Kevin Systrom, the billionaire founder of photo-sharing app Instagram, has revealed his ultimate life-hack to beat procrastination.

In an interview with news website Axios this week, the 33-year-old - who sold Instagram to Facebook in 2012 for US$1 billion - said he was a fan of the "five-minute rule".

"If you don't want to do something, make a deal with yourself to do at least five minutes of it," he said. "After five minutes, you'll end up doing the whole thing."

As psychologist Andrea Bonior explains, among all the various forms of self-sabotage, procrastination stands out as "a favourite modus operandi for making ourselves miserable".


"We procrastinate for a variety of reasons - anxiety, perfectionism, lack of motivation, guilt, poor decision-making skills - and some of us wear our procrastination like a badge of honour," she writes in Psychology Today. "It's not always a bad thing, of course, especially if you work well under pressure and you always end up meeting your deadlines in the end."

The five-minute rule is an old trick in cognitive-behavioural therapy based on the fact that "often, for procrastinators, starting is the hardest part".

"You pick the task you want to work on, and you vow to work on it for five minutes, and five minutes only," Dr Bonior writes. "Yes, you must stop after just five minutes. 'What can I possibly get done in five minutes?' you might ask. But that is the procrastinator talking - the voice that would at this very moment lobby for doing nothing rather than doing anything at all. Are you going to listen to that voice? Don't. So let's ask again: What can you get done in five minutes?"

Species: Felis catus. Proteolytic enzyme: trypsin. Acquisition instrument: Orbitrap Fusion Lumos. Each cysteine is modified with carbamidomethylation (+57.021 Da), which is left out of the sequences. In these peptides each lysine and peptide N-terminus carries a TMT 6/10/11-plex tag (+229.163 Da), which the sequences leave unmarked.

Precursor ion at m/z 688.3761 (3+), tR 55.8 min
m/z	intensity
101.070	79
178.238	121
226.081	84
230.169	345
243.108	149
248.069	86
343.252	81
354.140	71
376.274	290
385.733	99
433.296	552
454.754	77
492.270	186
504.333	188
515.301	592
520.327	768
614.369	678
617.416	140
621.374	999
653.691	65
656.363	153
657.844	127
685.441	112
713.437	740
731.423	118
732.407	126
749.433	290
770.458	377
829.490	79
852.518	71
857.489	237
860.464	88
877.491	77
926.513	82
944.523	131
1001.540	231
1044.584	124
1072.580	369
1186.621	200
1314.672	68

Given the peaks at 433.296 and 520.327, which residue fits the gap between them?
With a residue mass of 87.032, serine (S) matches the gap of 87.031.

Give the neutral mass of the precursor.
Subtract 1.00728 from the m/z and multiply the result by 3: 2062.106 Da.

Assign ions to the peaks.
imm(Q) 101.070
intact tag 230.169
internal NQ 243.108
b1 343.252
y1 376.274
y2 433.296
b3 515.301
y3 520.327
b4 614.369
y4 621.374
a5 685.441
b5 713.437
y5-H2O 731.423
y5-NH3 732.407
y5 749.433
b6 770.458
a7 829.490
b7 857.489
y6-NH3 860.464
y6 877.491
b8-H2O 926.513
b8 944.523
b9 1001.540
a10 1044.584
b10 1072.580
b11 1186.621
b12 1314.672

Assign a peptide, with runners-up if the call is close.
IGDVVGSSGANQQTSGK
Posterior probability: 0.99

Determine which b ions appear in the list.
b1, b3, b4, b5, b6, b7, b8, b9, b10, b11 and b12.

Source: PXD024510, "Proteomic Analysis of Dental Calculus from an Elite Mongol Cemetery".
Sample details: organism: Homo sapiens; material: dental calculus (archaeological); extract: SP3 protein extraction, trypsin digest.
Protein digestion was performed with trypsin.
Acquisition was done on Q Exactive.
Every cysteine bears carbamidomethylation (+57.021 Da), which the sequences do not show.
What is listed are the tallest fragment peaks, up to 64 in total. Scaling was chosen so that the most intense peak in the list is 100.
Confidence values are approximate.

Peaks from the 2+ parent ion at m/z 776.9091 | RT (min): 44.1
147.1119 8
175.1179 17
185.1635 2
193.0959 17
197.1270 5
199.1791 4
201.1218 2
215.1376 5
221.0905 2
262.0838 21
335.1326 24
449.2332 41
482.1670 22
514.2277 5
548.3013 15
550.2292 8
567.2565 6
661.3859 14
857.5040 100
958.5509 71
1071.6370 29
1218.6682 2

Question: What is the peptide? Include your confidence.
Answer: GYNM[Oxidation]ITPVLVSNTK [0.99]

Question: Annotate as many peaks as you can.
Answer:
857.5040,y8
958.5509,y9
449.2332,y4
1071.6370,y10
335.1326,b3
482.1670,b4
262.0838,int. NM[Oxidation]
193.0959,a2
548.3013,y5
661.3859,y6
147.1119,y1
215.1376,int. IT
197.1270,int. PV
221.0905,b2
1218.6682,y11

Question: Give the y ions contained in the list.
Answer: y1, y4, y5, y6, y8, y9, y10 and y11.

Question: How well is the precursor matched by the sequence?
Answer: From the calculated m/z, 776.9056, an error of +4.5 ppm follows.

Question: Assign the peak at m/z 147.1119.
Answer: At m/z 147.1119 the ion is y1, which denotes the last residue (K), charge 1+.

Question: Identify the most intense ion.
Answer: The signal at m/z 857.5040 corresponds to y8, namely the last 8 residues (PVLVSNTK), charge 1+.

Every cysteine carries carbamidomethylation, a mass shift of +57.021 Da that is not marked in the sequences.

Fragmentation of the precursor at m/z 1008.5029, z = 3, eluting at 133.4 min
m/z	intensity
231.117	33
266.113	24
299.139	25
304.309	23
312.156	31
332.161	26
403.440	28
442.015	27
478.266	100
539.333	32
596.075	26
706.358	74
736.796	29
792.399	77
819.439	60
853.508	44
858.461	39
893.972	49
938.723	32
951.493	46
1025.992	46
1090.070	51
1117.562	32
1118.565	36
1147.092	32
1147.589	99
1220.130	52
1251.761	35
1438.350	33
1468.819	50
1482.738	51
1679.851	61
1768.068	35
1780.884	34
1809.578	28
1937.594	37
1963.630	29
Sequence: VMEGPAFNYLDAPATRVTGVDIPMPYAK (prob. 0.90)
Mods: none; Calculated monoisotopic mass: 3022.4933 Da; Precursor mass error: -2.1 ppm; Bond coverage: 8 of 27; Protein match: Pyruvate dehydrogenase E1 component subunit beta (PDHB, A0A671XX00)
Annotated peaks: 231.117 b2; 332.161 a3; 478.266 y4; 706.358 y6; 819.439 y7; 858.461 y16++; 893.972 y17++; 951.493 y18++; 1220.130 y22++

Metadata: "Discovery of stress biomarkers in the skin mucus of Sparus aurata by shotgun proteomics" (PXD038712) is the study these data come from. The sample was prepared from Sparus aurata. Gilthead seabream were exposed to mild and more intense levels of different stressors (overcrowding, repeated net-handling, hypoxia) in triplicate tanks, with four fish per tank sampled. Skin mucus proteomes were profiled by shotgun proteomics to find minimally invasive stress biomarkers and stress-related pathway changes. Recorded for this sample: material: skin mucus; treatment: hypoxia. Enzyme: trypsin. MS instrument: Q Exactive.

The answer is "five minutes' more work than you would have done otherwise".

"We're scared of the big, amorphous blob of a task precisely because it is so big and ill-defined, and because we worry that it will take two hours or two days to get to the bottom of it," she writes.

"And so we wallow. We don't even open the envelope holding that bill we know we have to negotiate. We don't even unzip that suitcase we have to unpack. We don't even take two minutes to assess the piles we have to organise and figure out how many categories to sort them into.

"But it's those small openings and unzippings that in many ways are the biggest psychological barriers of all. If you conquer them - and it's probably doable in just a couple of minutes - and then force yourself to stop after just that incremental progress, your energy and momentum will have started to flow. You might not even want to stop.

"And - here is another reason why the rule is so great - it will make you much more likely to come back to that task when you try for another five minutes (or perhaps you allow yourself 10 or 20) in the next day or so."